It is perhaps useful to distinguish between three levels of ethical issues, each of which is distinct and needs to be addressed by different people in a different way.

The first are the macro-ethical issues, such as the implications of the ‘AI singularity’, the point at which machines become smarter than humans (if we do actually reach it in 40 years’ time). Or the question of whether autonomous systems replacing humans on the battlefield makes it easier for leaders to choose to use military means to resolve disagreements. Ultimately these are questions that must be resolved by society as a whole.

But it is important for Defence to have the ability to inform the broader discussion so that our service people aren’t prevented from adopting AI while facing adversaries that have exploited its capability advantages. To do this, Defence needs to have credibility by demonstrating it understands the ethical issues and is acting ethically.

At the other end of the scale are the daily, micro-ethical issues confronted by the designers and users of AI-driven systems in ensuring they embody our values. Certainly, this is not a mechanical task. While it’s relatively easy to develop a list of values or principles that we want our AI-driven systems to adhere to (privacy, safety, human dignity, and so on), things get tricky when we try to apply them in particular tools.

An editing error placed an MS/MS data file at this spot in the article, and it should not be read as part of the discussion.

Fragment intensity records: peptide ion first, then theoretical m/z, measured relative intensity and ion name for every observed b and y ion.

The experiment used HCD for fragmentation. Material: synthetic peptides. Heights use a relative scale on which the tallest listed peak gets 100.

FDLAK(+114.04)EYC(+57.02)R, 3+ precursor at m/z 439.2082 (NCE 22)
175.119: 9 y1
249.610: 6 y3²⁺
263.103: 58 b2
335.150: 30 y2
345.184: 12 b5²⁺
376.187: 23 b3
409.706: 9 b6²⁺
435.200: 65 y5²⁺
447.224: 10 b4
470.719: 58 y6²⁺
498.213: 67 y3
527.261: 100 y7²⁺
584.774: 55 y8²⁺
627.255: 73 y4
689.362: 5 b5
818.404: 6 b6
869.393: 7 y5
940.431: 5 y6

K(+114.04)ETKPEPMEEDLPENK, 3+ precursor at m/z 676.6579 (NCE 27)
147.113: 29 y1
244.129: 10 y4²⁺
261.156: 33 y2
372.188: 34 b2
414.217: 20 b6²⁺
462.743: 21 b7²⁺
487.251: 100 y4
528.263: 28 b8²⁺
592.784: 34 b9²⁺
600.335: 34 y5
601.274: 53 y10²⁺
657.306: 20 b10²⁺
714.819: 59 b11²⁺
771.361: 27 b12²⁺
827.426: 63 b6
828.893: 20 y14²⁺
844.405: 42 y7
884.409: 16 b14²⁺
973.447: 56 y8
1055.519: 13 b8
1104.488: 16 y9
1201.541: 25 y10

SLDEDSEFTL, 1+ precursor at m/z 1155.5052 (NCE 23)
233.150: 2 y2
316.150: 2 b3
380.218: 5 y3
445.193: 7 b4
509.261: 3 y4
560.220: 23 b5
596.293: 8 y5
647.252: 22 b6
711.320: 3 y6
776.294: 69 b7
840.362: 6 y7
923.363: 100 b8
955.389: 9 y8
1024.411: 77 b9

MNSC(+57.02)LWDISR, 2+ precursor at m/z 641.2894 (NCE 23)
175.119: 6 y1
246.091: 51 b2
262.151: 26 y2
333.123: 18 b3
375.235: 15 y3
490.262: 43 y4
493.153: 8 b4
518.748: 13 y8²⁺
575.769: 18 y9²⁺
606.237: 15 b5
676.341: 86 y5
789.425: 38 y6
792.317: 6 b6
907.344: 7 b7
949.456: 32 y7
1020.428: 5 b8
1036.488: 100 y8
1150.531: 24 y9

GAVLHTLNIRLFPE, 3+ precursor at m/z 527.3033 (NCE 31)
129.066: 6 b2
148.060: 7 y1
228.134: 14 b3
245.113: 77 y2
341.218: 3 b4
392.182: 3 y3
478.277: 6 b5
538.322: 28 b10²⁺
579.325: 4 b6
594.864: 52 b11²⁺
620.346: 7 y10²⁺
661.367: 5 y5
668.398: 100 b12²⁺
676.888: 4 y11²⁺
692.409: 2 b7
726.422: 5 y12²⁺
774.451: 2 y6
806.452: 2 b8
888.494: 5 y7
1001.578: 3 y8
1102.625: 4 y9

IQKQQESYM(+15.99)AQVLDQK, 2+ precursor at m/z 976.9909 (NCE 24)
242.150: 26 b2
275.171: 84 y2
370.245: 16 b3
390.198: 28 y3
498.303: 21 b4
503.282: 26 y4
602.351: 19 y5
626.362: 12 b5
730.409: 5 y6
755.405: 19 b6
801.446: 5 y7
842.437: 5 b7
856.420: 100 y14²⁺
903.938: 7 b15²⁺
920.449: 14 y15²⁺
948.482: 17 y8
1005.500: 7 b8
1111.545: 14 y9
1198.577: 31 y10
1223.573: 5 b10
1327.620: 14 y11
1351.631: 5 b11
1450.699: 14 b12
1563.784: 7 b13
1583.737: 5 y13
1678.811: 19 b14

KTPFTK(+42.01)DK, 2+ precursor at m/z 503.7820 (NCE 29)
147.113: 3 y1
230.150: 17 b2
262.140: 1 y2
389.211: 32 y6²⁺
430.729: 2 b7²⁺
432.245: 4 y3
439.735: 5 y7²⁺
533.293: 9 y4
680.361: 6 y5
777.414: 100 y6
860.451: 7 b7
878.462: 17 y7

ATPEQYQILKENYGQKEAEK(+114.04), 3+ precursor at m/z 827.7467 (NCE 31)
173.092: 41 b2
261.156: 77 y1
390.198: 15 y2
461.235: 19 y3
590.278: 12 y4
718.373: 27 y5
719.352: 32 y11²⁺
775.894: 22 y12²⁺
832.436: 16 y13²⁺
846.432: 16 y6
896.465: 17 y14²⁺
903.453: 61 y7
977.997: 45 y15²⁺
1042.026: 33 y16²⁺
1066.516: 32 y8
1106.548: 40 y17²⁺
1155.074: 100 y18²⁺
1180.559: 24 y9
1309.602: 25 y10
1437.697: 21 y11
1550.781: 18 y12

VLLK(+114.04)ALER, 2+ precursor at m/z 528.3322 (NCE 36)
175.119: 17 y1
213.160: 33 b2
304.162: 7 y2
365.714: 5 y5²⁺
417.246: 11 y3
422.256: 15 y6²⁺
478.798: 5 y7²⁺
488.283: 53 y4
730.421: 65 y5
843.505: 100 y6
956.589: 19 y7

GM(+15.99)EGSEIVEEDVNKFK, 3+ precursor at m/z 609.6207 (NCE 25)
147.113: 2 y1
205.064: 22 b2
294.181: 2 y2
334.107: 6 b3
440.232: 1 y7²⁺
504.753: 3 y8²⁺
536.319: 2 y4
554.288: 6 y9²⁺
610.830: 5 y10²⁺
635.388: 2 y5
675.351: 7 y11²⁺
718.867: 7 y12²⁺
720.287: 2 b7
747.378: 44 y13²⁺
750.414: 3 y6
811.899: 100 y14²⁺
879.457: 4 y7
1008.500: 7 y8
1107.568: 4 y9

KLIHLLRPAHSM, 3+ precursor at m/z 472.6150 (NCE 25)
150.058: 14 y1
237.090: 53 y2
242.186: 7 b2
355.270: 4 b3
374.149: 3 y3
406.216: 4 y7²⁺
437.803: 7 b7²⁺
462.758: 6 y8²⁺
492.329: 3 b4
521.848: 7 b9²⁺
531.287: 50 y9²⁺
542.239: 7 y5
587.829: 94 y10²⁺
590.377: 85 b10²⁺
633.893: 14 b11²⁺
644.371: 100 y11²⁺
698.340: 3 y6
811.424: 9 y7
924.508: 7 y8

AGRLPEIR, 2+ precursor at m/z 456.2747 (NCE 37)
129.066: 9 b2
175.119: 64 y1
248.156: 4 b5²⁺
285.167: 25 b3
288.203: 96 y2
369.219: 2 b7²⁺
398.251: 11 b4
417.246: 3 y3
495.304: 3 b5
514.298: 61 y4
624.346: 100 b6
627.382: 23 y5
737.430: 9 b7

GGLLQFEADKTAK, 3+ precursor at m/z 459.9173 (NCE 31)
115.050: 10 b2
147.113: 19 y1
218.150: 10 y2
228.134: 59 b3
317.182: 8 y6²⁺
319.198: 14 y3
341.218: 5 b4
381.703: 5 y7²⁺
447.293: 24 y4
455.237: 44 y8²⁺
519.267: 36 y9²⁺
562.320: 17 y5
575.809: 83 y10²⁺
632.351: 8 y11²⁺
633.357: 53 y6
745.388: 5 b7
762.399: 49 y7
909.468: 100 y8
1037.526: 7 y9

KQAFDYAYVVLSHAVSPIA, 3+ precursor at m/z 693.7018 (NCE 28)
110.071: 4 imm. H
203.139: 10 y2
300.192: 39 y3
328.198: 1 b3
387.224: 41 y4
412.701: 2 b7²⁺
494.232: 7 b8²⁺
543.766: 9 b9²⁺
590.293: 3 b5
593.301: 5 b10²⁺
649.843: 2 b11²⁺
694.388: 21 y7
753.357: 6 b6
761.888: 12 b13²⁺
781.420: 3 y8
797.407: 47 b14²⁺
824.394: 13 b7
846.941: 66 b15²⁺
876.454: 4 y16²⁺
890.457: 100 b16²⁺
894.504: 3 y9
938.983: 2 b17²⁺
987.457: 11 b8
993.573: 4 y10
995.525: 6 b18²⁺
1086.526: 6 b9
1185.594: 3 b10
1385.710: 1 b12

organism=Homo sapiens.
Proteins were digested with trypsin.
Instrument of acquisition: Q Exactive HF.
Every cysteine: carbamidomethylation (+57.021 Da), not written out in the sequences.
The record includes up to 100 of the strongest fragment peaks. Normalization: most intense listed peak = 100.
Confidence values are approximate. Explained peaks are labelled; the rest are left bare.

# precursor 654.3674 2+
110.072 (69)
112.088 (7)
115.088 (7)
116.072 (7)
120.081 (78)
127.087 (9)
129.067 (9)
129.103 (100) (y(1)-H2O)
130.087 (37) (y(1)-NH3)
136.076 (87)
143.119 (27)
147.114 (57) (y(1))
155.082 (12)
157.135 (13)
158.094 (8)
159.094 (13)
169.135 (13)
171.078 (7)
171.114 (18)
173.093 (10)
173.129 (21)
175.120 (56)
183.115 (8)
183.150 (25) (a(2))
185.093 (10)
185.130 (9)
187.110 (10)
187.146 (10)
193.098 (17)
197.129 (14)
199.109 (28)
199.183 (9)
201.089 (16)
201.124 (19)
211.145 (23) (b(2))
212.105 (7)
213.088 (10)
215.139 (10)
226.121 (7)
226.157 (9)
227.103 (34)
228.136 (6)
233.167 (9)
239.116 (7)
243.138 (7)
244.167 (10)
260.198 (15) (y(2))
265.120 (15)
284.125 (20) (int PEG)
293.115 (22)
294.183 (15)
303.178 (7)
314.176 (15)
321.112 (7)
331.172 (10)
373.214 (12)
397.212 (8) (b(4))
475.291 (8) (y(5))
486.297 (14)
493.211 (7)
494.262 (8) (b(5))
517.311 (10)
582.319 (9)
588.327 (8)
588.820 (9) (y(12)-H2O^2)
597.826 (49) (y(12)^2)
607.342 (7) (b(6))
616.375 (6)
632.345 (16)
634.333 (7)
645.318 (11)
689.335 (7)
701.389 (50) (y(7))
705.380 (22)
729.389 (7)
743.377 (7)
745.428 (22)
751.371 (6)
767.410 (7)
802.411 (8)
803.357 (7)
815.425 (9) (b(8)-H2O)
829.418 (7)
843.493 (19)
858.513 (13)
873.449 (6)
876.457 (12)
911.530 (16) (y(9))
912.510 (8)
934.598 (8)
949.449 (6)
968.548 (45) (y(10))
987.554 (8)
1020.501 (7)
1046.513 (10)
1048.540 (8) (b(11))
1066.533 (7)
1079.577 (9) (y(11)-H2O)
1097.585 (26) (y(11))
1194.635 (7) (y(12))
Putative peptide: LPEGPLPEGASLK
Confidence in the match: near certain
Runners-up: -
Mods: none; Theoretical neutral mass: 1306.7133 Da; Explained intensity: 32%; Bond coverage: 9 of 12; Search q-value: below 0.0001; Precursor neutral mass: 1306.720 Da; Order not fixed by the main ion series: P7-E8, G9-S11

That’s because, in different circumstances, those principles may have different priority, or they may in fact be contradictory. But the developer or user of the system doesn’t need to resolve the macro questions in order to satisfactorily resolve the micro issues involved in, say, developing an AI-driven logistics application that distributes resources more efficiently.

In between are the medium-sized, or enterprise-level, ethical issues. For example, there are ethical challenges as we move to a business model in which people are consuming the outputs of AI, rather than generating those outputs themselves. If the point of keeping a human in—or at least on—the decision loop is to ensure that human judgement plays a role in decision-making, how do you make sure the human has the skill set to make informed judgements, particularly if you expect them to be able to overrule the AI?